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No more lying: A new bill that makes it a crime for bankers to lie to Central Bank won't be opposed

The Sinn Féin Bill carries a possible penalty of five years in jail for the offence.

Image: Shutterstock/Saklakova

THE GOVERNMENT WILL not oppose a Sinn Féin Private Member’s Bill which will make it a crime for bankers to provide false or misleading information to the Central Bank.

The Central Bank (Amendment) Bill makes lying to the Central Bank a criminal offence with a possible penalty of five years in jail or a fine of up to €250,000.

The Central Bank will also be empowered to take action against an individual even if the whole institution has not been found guilty of deception.

Sinn Féin’s Pearse Doherty said the recommendations were first made by then-Central Bank governor Patrick Honohan in 2015, but were not acted upon by government.

‘Lying or misleading’

Introducing the Bill last month, Doherty quoted the governor, who claimed a loophole in the Central Bank legislation effectively allowed “individuals to act without responsibility for their actions of lying or misleading”.

“The context was in a request by the Minister to the Central Bank to provide reasons as to why insurance premiums, especially car insurance, were out of control. One would have thought that this warning from the Governor would have sent the minister’s official scurrying to draft the necessary changes in the law to close the loophole but that did not happen.

“Here we are two and half years later and it did not even warrant a mention in the Government’s so-called plan to tackle white-collar crime,” Doherty told the Dáil at the time.

shutterstock_714747811 Ireland's Central Bank

Under current regulations, an individual accountability within a bank is still avoidable unless the individual is proved to be participating in a breach committed by the financial institution.

“Essentially, bankers can lie through their teeth to the Central Bank time and again, provide misleading information and documents and the Central Bank can do nothing unless it first proves that the entire regulated entity, the bank itself, was involved in that breach,” said Doherty, who added that this was the very reason the Governor of the Central Bank wrote to the minister in 2015.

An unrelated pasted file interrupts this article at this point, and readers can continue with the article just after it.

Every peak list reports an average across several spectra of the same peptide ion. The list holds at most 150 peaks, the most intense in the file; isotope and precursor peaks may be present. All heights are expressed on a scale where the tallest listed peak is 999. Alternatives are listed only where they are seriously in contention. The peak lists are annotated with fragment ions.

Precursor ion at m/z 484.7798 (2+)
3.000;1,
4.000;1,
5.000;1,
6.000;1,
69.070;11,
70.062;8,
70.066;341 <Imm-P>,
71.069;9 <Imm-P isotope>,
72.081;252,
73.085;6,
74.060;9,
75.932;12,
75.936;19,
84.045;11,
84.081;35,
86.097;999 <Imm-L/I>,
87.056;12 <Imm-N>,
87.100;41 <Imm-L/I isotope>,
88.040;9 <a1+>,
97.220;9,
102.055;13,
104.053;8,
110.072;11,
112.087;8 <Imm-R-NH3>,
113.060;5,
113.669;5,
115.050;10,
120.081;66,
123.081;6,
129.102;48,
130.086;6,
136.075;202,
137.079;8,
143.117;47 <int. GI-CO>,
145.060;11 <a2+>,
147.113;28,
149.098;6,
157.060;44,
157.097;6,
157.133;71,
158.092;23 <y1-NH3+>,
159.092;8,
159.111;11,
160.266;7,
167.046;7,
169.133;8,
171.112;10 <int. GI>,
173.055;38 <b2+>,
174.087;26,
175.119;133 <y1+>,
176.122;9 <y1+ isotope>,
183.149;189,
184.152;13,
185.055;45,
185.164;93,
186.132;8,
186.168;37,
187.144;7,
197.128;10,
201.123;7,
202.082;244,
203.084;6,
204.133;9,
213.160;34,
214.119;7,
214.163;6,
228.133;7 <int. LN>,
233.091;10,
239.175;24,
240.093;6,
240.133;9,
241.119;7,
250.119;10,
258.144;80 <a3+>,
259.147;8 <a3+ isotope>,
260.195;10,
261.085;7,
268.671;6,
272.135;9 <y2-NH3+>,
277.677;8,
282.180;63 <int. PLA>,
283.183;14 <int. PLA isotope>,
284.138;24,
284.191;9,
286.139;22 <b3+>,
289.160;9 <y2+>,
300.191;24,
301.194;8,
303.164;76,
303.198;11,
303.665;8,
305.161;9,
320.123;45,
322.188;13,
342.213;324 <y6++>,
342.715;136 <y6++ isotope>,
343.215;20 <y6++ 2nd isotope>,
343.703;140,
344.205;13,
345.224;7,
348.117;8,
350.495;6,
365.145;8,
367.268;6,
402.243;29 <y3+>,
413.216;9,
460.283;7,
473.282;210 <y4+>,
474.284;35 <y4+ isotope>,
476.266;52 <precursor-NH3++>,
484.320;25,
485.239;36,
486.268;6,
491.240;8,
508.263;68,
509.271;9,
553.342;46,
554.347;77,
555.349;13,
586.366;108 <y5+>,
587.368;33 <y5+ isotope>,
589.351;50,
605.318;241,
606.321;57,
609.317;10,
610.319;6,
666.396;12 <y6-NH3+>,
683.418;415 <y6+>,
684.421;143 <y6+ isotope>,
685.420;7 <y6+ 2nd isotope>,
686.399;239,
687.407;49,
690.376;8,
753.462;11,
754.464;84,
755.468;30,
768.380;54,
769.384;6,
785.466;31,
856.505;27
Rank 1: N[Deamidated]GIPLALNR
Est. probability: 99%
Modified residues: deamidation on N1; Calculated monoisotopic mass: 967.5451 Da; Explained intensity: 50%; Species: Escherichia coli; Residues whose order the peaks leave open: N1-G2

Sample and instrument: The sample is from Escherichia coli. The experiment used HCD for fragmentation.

‘Nobody is responsible’

After listening to the many victims of the tracker mortgage scandal, Doherty said the Oireachtas Finance Committee continues to be told by every major bank “that nobody in particular was responsible for the theft of hundreds of millions of euro stolen from its customers”.

“As things stand, no bank official, CEO or board member or any insurer who spun a web of lies to the Central Bank and to thousand of customers can be held accountable for their actions, for what they did and said, for the lies they told unless it can be proven that the regulated entity was complicit. That has to change,” said Doherty.

The Sinn Féin party spokesperson said his Bill, if passed into law and used by the Central Bank, will see anybody, no matter how deeply entrenched in the establishment, face the same consequences for lying to the State’s financial regulator.

A government spokesperson confirmed that the Bill would not be opposed, adding that the Finance Minister Paschal Donohoe agrees with the “principle objective” of the Bill.

It’s understood the government already has a lot of its own work on the same issues underway, which will result in government legislation to hold bank managers accountable for their actions. The “far-reaching” legislation is expected to be “broader” than Doherty’s Bill, according to the government press secretary.

Read: Car owners who allow unaccompanied learner drivers to use their vehicles to face prosecution>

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